For an example of an essay on multiple perspectives on the same event (for our purposes, the Rape of Nanking, an event also examined in the context of Book Reviews ), click here .

The purpose of an historiographic essay is threefold: 1.) to allow you to view an historical event or issue from multiple perspectives by engaging multiple sources; 2.) to display your mastery over those sources and over the event or issue itself; and 3.) to develop your critical reading skills as you seek to answer why your sources disagree, and what their disagreement tells you about the event or issue and the very nature of history itself.

Specific skills honed by such an exercise include your ability to discern bias or prejudice and to evaluate contradictory data and claims . As you will have to quote from your sources in order to make your point, you will also have to display basic quoting skills . The very nature of an essay on multiple sources also requires a Works Cited page, of course, on which, see Bibliography .

You will begin a historiographic essay with a thesis that presents the issue or event at stake, then introduces your sources and articulates, in brief, their authors' perspectives and their main points of (dis)agreement. In the main body of your paper you will elaborate upon and develop this latter point, pulling out specific points of (dis)agreement, juxtaposing quotes (and/or paraphrasing arguments) and subjecting them to analysis as you go along. As you do so, ask (and answer) why you think the authors of your various sources disagree. Is their disagreement a product of personal or professional rivalry, ideological incompatibility, national affiliation? These questions go to the heart of historiography. In your conclusion , finally, you will briefly summarize your findings and, more importantly, assess the credibility of your various sources, and specify which one(s) you find to be most compelling, and why. In final conclusion you might articulate in brief the insights you have gained into the event or issue at stake, the sources you have used, and the nature of history itself.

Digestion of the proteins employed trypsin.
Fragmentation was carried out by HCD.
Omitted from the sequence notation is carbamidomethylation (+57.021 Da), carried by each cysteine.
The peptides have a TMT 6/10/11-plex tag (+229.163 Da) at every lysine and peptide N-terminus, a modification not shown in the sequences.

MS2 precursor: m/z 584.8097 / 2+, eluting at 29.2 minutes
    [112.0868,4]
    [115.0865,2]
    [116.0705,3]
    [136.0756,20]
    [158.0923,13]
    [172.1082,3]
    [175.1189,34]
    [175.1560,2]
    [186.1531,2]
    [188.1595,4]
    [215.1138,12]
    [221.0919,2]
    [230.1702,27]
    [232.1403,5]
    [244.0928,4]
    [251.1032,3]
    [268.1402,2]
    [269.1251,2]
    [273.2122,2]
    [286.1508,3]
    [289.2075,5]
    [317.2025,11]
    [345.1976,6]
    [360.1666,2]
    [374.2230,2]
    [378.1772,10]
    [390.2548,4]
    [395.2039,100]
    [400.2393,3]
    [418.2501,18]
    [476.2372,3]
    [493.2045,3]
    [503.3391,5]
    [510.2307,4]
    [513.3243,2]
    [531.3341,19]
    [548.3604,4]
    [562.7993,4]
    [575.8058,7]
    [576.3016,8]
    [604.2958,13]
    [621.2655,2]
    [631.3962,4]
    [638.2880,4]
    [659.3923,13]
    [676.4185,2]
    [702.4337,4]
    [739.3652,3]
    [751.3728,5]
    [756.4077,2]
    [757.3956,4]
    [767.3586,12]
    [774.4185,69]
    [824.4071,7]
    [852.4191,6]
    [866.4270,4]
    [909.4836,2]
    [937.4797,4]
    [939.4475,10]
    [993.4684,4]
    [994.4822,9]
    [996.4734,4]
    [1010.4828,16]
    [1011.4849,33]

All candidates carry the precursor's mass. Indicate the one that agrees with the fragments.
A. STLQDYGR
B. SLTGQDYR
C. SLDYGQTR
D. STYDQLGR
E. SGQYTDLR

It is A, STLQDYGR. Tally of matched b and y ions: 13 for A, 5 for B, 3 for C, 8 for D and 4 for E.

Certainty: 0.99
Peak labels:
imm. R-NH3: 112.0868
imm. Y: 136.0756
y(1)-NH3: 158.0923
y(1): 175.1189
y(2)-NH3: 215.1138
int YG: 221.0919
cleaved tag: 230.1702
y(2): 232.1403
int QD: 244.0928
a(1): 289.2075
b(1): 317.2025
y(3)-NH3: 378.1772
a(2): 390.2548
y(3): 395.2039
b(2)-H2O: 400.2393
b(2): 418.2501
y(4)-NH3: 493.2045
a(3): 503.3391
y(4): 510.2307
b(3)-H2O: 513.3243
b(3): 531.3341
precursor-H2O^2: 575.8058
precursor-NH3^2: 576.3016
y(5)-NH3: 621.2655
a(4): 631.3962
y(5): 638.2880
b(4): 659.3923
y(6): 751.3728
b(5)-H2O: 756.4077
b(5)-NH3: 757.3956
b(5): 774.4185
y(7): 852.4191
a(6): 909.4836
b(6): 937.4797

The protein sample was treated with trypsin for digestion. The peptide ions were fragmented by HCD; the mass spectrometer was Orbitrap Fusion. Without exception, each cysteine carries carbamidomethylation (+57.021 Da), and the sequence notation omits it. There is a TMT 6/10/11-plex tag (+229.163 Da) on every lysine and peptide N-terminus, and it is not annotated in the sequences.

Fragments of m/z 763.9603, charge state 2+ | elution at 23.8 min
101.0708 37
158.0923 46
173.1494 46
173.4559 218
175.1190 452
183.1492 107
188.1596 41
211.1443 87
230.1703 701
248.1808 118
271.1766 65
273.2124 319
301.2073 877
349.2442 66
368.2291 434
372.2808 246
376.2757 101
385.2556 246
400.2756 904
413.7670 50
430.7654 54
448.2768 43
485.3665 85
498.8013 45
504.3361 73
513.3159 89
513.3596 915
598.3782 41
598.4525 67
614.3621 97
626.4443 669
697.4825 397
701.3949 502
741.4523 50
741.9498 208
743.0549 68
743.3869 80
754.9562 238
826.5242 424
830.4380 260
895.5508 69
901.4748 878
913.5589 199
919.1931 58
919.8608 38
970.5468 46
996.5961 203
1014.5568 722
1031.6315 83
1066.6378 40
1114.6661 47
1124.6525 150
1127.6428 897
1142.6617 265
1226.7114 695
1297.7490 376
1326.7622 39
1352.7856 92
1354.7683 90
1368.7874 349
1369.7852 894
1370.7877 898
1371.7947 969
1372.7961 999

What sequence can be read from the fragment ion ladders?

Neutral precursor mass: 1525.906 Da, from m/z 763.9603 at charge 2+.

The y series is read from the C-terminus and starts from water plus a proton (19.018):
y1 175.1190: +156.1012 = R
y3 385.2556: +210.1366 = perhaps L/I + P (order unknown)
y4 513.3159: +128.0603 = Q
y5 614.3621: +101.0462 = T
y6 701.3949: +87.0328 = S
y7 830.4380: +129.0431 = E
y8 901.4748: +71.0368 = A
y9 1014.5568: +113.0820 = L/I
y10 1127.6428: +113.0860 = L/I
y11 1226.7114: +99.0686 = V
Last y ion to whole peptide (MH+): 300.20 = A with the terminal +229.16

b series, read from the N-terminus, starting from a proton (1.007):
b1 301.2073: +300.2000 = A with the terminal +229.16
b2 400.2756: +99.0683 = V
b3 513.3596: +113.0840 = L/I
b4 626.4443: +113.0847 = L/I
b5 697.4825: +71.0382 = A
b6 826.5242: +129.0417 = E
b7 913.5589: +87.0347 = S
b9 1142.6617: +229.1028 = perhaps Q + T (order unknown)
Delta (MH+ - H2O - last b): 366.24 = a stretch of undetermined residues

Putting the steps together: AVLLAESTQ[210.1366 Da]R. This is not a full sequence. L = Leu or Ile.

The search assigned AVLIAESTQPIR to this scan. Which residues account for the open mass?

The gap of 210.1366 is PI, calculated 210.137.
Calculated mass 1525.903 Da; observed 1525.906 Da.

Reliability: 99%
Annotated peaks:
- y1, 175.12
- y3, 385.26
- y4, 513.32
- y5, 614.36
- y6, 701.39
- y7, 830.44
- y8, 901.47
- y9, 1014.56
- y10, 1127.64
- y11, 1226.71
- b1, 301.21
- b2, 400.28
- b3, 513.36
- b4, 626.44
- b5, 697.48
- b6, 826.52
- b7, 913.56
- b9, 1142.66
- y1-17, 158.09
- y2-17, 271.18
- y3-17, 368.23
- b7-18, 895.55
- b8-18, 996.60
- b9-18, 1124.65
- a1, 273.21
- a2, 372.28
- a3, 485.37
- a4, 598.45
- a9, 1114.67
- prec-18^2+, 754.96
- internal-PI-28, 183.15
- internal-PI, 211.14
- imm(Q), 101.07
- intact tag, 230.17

Let us assume that the subject of your historiographic essay is the Rape of Nanking, an event discussed in some detail in the Book Reviews section. There, we examine the event as it is described and analyzed by Iris Chang in her bestselling book The Rape of Nanking . To this we now add several other sources, all of which are listed in the Works Cited section at the end of this page , and cited in the text immediately following, which exemplifies, in brief, some of the basic strategies of a historiographic essay.